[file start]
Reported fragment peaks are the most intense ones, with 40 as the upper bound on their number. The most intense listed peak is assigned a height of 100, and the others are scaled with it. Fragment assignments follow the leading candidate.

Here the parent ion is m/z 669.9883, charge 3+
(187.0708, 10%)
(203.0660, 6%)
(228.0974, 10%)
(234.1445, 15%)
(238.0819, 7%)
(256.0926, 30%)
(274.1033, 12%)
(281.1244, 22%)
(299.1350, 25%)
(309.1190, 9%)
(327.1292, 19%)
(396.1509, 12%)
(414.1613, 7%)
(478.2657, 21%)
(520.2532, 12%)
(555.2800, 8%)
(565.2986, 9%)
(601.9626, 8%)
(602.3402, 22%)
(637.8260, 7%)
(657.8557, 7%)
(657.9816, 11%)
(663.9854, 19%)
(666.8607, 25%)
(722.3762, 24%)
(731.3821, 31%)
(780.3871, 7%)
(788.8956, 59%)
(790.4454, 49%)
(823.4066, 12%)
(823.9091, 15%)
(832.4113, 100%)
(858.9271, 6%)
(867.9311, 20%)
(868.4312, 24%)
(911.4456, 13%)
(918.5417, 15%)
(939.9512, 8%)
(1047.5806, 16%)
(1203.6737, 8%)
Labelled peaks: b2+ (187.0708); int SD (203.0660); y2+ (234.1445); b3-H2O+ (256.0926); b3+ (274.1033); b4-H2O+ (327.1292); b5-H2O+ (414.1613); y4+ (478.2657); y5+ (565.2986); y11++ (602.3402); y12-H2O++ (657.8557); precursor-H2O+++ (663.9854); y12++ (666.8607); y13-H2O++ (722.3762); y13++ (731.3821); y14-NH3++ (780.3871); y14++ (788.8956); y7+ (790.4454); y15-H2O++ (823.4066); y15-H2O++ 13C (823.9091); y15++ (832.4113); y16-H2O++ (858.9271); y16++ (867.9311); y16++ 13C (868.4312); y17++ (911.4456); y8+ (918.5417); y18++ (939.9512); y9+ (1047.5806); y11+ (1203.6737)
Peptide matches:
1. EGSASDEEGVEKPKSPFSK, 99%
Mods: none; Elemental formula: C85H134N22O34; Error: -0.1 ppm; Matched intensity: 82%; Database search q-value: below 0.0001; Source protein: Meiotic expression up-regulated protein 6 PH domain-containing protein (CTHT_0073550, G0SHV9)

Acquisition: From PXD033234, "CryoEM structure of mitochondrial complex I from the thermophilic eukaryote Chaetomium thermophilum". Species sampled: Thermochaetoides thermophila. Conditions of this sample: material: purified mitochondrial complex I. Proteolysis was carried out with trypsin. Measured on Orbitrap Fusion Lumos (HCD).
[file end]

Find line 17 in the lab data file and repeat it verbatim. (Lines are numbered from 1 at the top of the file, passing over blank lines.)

(520.2532, 12%)